My words are flowing now, with facts that I have gleaned from books, but I can also write these words based on personal experience. From the moment I started meditating regularly, I started seeing the world through very different eyes. It has been like having laser inner eye surgery; things that were once a blur, have become crystal clear. My perceptions of what is (un)real have completely transformed. For example, when I am faced with a difficult conflict, I am much more detached than I used to be. This helps me to see things as a game to be played, or a lesson to be learned, or a challenge to be faced in order to grow, and not as a personal attack. Because of this detachment, I am able to deal with it much more effectively since I can (usually) keep my ego and personal identity out of it. Of course this is not always the case, as we are all human and we are always a work in progress! Moreover, I am also much more empathetic towards the person who is attacking me, which makes my response more effective towards a peaceful conclusion. Imagine if every person meditated only 10 minutes per day, with these results, how this could affect the world.
A great way to start this process of inner focus and transformation is to find a group of like-minded people who have come to the realization that there can be a different way of viewing the world. In my case, besides doing a lot of personal research on the internet, or taking a Transcendental Meditation course, I was introduced through a friend to a process whereby mini-facebook forums were formed, with a kind of moderator, in order to create a space where people can express ideas, concerns, inspirations, questions, etc. while on their path to a greater awakening and evolution. A mini-support group of sorts which can be very helpful and inspirational, as well as thought-provoking. It’s a place where people’s blind spots can be nudged, and where gentle poking of judgment and condition-minded or ego-minded thinking can be revealed, and real evolution can happen. I have witnessed it, and been a part of it, and have seen that it works. It’s important to find a community for support, since the world around us can seem so upside down once this new lens of perception grabs hold of us.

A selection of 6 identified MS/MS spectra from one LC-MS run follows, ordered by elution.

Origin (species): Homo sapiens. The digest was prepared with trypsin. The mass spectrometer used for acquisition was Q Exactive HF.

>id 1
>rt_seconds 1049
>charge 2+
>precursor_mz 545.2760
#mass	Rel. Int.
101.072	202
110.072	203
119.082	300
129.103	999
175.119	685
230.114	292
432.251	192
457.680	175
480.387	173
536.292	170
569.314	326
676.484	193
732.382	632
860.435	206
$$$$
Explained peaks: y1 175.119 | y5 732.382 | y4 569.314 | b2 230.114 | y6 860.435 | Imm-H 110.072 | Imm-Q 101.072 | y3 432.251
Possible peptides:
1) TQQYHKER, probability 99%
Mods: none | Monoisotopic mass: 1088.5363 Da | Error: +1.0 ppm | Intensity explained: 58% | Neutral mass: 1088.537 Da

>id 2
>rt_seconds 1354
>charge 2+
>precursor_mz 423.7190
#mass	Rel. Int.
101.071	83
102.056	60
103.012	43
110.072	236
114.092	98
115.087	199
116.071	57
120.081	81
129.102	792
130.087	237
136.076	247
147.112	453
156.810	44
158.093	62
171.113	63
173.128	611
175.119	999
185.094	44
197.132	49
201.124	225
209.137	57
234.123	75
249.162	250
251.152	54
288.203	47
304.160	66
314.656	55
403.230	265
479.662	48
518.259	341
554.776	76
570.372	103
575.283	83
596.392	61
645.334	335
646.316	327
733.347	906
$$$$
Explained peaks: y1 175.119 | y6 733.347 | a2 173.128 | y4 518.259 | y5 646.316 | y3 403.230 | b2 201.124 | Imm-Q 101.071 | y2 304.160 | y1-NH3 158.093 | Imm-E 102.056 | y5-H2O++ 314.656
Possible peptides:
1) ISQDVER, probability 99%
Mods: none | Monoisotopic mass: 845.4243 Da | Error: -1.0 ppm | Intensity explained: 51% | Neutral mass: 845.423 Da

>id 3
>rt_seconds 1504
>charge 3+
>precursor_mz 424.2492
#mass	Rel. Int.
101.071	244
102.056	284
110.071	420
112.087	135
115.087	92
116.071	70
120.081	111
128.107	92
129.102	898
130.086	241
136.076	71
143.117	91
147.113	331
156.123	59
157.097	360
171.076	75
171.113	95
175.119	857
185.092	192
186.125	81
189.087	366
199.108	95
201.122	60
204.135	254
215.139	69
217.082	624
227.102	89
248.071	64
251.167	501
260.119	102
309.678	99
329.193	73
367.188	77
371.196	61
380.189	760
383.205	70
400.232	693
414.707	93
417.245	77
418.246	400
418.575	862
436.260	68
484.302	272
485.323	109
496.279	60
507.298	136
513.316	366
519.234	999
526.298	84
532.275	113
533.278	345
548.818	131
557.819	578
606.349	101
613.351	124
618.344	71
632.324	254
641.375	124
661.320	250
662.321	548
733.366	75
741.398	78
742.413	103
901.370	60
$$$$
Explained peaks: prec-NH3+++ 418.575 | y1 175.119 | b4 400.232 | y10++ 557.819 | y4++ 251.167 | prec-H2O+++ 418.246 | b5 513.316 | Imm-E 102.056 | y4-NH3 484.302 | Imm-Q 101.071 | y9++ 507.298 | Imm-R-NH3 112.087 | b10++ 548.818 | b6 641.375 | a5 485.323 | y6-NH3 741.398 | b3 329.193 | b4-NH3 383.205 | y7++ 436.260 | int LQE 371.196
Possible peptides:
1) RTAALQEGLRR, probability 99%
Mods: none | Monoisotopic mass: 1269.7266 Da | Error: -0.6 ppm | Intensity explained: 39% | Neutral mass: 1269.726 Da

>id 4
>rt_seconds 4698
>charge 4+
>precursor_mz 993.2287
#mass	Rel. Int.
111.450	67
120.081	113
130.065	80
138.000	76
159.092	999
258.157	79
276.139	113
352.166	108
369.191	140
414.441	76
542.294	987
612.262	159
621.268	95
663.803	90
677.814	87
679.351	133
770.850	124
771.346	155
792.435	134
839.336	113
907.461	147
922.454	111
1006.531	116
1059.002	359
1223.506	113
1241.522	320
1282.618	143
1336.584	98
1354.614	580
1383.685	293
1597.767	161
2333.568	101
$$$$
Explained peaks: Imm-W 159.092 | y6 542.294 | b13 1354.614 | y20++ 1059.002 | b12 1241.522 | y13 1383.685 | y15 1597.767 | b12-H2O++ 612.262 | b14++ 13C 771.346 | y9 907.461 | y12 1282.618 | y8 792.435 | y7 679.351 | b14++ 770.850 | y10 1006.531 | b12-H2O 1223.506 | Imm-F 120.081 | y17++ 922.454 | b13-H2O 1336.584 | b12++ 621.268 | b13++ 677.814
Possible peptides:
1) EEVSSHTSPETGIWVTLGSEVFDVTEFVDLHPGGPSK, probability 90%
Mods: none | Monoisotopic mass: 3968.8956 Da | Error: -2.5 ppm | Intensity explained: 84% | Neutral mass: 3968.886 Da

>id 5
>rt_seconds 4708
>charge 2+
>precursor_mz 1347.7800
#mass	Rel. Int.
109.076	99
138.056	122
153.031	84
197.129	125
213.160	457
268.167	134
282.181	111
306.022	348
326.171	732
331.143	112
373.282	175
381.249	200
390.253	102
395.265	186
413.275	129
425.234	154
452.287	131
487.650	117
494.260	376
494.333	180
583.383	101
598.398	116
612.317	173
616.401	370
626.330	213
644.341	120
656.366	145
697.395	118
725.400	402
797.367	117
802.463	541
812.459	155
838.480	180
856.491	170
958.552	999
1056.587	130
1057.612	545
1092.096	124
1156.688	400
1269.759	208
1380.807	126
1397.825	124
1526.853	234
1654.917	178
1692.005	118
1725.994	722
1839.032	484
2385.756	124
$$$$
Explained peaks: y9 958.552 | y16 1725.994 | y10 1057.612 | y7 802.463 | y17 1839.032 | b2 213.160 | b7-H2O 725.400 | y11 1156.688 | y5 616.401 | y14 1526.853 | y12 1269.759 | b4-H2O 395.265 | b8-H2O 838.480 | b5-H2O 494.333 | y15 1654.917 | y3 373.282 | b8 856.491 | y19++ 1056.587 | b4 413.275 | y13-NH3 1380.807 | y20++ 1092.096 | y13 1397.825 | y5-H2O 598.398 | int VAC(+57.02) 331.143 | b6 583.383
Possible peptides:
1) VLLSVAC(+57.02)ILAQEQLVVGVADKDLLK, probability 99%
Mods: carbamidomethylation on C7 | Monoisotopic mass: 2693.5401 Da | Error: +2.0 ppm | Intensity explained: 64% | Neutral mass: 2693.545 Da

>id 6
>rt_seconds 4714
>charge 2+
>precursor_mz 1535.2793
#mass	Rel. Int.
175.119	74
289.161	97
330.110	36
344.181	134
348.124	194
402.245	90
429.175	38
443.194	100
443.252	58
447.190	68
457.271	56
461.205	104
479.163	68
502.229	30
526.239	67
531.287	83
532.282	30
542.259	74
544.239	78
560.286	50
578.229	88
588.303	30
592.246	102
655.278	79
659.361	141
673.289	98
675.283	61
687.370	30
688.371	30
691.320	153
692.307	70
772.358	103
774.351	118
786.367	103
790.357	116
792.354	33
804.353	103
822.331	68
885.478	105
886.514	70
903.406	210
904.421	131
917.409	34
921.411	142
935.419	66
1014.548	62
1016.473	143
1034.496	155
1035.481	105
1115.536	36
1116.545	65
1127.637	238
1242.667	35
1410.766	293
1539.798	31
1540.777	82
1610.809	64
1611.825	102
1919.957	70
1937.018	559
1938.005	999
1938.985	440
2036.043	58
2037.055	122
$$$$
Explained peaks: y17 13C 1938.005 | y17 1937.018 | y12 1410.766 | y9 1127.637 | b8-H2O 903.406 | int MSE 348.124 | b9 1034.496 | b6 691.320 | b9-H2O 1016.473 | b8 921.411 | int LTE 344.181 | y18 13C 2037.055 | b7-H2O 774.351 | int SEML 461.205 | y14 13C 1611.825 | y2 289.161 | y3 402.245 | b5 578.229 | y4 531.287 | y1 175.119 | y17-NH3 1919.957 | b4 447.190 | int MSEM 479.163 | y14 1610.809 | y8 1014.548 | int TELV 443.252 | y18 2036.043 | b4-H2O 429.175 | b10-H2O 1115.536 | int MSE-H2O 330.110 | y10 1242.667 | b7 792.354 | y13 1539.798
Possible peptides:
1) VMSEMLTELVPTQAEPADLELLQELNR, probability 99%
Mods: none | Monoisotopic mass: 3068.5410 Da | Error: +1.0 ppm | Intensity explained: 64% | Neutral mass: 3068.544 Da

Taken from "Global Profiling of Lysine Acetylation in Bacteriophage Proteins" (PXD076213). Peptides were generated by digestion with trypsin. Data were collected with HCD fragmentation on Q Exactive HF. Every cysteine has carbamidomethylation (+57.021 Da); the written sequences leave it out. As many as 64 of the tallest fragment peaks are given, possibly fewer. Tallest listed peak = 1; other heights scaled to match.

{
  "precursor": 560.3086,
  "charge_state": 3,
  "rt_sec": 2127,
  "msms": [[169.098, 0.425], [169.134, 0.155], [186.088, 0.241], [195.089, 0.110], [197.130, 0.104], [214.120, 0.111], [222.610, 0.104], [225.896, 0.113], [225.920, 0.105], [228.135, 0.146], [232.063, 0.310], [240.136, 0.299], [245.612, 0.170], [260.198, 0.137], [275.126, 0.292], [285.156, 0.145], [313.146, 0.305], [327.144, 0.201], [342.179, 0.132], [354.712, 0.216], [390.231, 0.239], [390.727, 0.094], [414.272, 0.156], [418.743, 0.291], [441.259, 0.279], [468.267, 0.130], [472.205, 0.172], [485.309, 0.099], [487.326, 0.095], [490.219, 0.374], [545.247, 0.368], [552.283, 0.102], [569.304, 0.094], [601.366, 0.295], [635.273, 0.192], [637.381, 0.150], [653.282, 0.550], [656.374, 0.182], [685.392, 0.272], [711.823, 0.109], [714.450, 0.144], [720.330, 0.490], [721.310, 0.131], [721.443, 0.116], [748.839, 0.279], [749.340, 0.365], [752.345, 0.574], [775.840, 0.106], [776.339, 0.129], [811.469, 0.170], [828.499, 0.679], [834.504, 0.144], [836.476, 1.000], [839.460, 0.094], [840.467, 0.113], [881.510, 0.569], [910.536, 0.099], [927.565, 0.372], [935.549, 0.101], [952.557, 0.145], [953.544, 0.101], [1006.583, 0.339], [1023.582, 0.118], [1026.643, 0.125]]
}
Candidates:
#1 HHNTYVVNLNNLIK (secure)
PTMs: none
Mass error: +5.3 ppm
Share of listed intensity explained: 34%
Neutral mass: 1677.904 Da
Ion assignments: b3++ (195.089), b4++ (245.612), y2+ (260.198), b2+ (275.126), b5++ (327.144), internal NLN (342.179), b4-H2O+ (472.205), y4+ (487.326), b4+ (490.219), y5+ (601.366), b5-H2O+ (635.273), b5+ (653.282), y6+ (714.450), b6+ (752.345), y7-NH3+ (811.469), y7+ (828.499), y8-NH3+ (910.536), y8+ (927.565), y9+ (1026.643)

I was once told about a poster with an image of a fish inside a submarine. That is how many of us are living right now. We are the fish, thinking that we need the submarine to survive underwater. Or actually, many people don’t even realize they are in the submarine! Many of the systems in place now in our world are like the submarine, trying to make us believe that we need them in order to survive. The submarine is like the ego. We are the fish. It serves us, in a twisted way, but we do not need the submarine to survive. We only need to become aware that our true nature is free from this shell, and that if we just let ourselves go, we will flow much more naturally than we have ever done before. Once the fish realizes it can not only survive, but thrive without the submarine, there is not turning back. Even though it is frightening, because of the uncertainty of what lies ahead in the sea, the rewards will very probably be greater than anything we could ever have imagined. Like a leap in the dark, or like a true coming home.
How does this all relate to the paradigm shift that is Natural Economics? Natural Economics is about letting go of doctrines, which are the submarines, in order to collectively tune into nature. This translates then to a world with more cooperation (as opposed to competition), more sustainability (as opposed to a depletion of resources), and ultimately more symbiosis with our natural environment. A Natural Economics for a better world.